7. The system as set forth in claim 6 wherein said release means includes gate means responsive to a signal from said input data storage means to indicate that data are present for recording and for receiving said transfer signal to enable said data storage means to release said data for on said information channels.

8. The system as set forth in claim 7 wherein said data release means includes storage control means in circuit with said input data storage means for controlling the biasing of record heads in said recording means and for causing said input data storage means to release said data.

9. The system as set forth in claim I wherein said input signals are randomly varying analog input signals.

counts on subsequent cycles.

Patent Citations
Cited PatentFiling datePublication dateApplicantTitle
US3173135 *Jul 23, 1962Mar 9, 1965Gen Precision IncDisc-type adjustable circulating register for binary signals
US3316544 *May 22, 1963Apr 25, 1967Univ CaliforniaReal-time running mean generator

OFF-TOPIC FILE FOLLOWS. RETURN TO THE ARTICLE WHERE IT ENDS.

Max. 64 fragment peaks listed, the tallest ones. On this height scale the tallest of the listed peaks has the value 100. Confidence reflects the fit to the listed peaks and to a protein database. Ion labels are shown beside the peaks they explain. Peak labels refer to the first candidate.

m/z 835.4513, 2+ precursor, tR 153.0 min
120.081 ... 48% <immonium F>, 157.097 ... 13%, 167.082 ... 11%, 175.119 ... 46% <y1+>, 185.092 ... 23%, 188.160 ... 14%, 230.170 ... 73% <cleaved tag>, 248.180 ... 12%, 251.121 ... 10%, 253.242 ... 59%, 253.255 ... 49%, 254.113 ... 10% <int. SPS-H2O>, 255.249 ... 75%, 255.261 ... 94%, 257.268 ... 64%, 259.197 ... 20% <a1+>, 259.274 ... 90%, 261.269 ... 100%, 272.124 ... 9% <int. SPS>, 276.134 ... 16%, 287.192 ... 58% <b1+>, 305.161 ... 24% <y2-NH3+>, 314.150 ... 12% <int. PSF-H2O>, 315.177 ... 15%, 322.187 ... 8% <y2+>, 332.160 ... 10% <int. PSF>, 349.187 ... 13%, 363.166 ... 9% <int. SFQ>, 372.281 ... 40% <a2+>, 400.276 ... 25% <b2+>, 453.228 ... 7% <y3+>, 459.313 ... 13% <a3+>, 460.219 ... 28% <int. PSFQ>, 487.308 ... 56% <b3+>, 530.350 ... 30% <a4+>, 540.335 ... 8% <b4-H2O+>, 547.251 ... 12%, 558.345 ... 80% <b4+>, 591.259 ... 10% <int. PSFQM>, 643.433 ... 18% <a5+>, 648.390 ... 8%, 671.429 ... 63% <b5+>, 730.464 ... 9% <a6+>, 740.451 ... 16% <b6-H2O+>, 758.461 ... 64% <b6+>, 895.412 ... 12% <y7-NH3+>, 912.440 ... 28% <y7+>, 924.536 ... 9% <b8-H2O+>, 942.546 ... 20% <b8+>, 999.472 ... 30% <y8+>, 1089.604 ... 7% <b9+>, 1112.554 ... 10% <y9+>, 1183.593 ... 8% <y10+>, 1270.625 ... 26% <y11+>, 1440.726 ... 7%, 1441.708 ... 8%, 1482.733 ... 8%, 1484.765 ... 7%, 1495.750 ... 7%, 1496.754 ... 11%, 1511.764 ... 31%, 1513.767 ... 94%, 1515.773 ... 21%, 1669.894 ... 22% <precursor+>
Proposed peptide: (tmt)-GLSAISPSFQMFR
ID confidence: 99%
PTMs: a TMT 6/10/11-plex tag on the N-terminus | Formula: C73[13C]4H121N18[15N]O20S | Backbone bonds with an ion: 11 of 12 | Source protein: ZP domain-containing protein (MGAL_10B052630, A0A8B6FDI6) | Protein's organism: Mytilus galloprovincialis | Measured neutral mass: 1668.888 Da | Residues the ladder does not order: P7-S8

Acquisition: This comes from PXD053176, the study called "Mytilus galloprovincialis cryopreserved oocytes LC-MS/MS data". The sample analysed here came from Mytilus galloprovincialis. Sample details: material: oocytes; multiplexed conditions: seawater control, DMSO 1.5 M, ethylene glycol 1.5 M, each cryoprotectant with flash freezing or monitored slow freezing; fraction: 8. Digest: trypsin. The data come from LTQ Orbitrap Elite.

US3366924 *Mar 28, 1966Jan 30, 1968Continental Oil CoMethod and apparatus for digital processing multi-trace seismic records
US3439344 *Aug 9, 1966Apr 15, 1969Sperry Rand CorpContinuous data recording apparatus
US3480931 *Sep 7, 1965Nov 25, 1969Vogue Instr CorpBuffer data storage system using a cyclical memory
US3533071 *Apr 12, 1967Oct 6, 1970Bell Telephone Labor IncData transfer system and method
Referenced by
Citing PatentFiling datePublication dateApplicantTitle
US4115818 *Jan 12, 1977Sep 19, 1978Compagnie Internationale Pour L'informatique Cii Honeywell BullApparatus for monitoring evolutive information
US4375081 *Dec 5, 1980Feb 22, 1983Pencept, Inc.Multistage digital filtering utilizing several criteria
US4539640 *Aug 10, 1982Sep 3, 1985Tasc Ltd.Reconstruction system and methods for impedance imaging
US4554633 *Sep 30, 1982Nov 19, 1985General Electric CompanySampled data CT system including analog filter and compensating digital filter
US5278970 *Jan 14, 1992Jan 11, 1994International Business Machines CorporationMethod for efficient utilization of removable data recording media
Classifications
U.S. Classification360/5, G9B/20.1, 360/54
International ClassificationG11B20/00
Cooperative ClassificationG11B20/00007
European ClassificationG11B20/00C
Legal Events
DateCodeEventDescription
Oct 27, 1980AS03Merger
Owner name: TECHNICARE CORPORATION
Effective date: 19800929
Owner name: TECHNICARE CORPORATION, MERGED INTO OHIO-NUCLEAR,
Owner name: UNIRAD CORPORATION